Tuesday, 3 November 2015

Graph digitizer comparison – 16 ways to digitize your data (updated) | Connected Researchers

 Source: http://connectedresearchers.com/graph-digitizer-comparison-16-ways-to-digitize-your-data/


Graph digitizer comparison – 16 ways to digitize your data (updated)




progress-01Although
pdf files are the current standard for the dissemination of scientific
knowledge, the format comes with several, well known, drawbacks. An
important limitation is the difficulty to re-use the data embedded
in graphs and plots. Even with the advent of “enhanced” html versions of
articles, data is still most often represented with images, which makes
it difficult to extract the raw numbers. A few initiatives from
publishers now ask researchers to submit their data along with their
manuscript. But for the millions of paper already published, a number of
different software solutions can help you digitize the data from plots
and graphs.


Digitize your graphs and plots


All the tools presented below follow a similar process to convert
bars graphs, scatter plots, and line plots into a series of numbers.


 1. Open a graph


1270668950Depending
on the software, the graph can be imported directly from a .pdf file,
or will first have te be converted to an image format (jpg, bmp, png,
gif…). The image can be obtained through the html version of the paper,
or by taking a screenshot of the pdf file (on Mac use command-Shift-4;
on Windows use the print screen button or by use the Snipping Tool; on Linux use the Take Screenshot application). When saving your screenshot, be aware of what file format your software accepts.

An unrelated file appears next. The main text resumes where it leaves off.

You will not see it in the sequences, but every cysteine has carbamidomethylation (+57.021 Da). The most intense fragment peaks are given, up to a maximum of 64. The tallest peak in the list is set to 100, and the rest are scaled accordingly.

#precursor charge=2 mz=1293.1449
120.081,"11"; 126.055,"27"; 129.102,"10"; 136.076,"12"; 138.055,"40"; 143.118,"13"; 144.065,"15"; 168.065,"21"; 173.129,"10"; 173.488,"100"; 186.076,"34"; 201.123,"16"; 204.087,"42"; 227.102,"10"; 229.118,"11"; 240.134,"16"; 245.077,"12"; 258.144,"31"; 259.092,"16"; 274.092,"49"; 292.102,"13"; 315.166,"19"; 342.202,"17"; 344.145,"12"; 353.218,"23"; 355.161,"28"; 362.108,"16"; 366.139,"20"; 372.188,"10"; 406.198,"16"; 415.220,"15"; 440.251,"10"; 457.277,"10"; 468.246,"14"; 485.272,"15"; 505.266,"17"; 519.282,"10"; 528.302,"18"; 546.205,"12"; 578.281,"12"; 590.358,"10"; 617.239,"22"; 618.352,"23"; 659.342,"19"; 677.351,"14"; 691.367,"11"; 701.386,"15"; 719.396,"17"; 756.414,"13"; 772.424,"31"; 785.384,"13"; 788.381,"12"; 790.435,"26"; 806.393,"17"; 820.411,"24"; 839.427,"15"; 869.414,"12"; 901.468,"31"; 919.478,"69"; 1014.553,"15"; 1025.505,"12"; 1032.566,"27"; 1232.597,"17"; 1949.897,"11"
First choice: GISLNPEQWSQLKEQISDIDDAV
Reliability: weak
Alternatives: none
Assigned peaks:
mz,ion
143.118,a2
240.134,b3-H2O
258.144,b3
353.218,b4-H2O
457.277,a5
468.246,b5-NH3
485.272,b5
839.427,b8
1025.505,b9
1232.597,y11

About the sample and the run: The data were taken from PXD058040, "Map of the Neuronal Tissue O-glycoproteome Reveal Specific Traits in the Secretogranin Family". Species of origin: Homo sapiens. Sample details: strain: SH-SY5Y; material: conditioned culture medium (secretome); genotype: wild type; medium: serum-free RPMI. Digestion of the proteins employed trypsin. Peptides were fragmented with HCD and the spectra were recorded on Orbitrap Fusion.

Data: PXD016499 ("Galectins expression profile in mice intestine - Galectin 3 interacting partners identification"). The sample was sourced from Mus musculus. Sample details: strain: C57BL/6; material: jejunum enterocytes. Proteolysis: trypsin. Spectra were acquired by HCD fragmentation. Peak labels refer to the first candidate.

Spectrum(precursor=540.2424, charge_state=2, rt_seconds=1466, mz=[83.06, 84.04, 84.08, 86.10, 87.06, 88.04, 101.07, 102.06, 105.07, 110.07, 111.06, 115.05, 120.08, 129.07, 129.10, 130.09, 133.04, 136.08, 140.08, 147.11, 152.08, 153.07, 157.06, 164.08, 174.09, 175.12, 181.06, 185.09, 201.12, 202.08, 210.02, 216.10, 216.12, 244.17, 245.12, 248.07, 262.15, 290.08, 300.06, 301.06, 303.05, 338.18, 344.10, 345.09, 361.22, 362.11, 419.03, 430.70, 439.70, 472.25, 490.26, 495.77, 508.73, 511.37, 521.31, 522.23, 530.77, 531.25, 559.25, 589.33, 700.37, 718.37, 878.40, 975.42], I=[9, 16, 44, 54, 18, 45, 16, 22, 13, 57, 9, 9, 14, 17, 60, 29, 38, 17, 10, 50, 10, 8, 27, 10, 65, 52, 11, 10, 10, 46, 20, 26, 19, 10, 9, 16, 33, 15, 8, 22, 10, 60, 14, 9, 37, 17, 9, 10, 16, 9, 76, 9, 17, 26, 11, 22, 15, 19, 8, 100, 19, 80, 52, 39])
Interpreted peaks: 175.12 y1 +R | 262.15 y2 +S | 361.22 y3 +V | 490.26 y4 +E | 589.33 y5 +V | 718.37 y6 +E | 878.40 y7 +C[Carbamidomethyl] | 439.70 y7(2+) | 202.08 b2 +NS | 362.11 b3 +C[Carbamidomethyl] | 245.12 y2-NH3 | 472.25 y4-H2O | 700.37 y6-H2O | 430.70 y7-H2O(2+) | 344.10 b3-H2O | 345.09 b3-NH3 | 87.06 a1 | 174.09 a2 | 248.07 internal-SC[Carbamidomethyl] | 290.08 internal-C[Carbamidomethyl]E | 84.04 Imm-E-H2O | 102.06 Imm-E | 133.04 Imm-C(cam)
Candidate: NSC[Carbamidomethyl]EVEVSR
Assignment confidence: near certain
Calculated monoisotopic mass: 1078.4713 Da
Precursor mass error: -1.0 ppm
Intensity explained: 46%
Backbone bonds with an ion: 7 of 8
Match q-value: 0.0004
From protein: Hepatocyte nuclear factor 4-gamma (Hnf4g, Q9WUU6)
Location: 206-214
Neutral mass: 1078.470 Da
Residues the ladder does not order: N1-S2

2. Set the scale


TWebPlotDigitizerhe
software will ask you to define the axis and set the scale. This is how
it will define the coordinates of each point. The more precise you are
while doing this, the better your results will be. Most software allow
for distorted axis (not perfectly perpendicular). And remember to
indicate wether the graph is in log scale. (the image to the left taken
from WebPlotDigitizer).


 3. Digitize the data points


WebPlotDigitizerYou
then need to digitize the points or lines. Depending on the software,
this step is going to be more or less automated. Most often, you are
asked to, at least approximatively, indicate where the points or lines
are located. Some fully manual will ask you to draw over the points or
line in order to digitize the data.


 4. Export the data


export-3Finally,
copy and export your data into the format that is most convenient to
you. Some software include additional acquisition data analysis
functionalities. But most often this is done by simply pasting a table
of coordinates in your favorite data processing software.





Comparative study of graph digitizer softwares


We have put together a comparison table of 16 graph digitizer
software. There might be others out there worth mentioning. Please do
not hesitate to comment and we will add them to the list.



So what solution is best for you? Well, as often, it depends. For most cases, using the browser-based WebPlotDigitzer
will be the most convenient. It handles many types of graphs and plots,
while being free. It does not require any installation, and
is compatible with all platforms. You might want to consider however
that because WebPlotDigitizer is a web-based tool, the current software
version number is unknown, which makes it hard to reference the analysis
you will have done with precision and can get in the way
of reproducibility.
For the more demanding situations, Un-Scan it might help, since comes with the longest list of functionalities. It is also the most expensive solution listed here.
Also, if you are a R user, you will find tutorials online on how R can help you extract data from graphs, and a paper describing a dedicated R package developed by Timothée Poisot.
Please comment and share your experience with these tools! Many thanks to David LeBauer for his insights and comments.
Update (30th of July 2015). I have added to the list im2graph


Graph digitizer comparison – 16 ways to digitize your data (updated) | Connected Researchers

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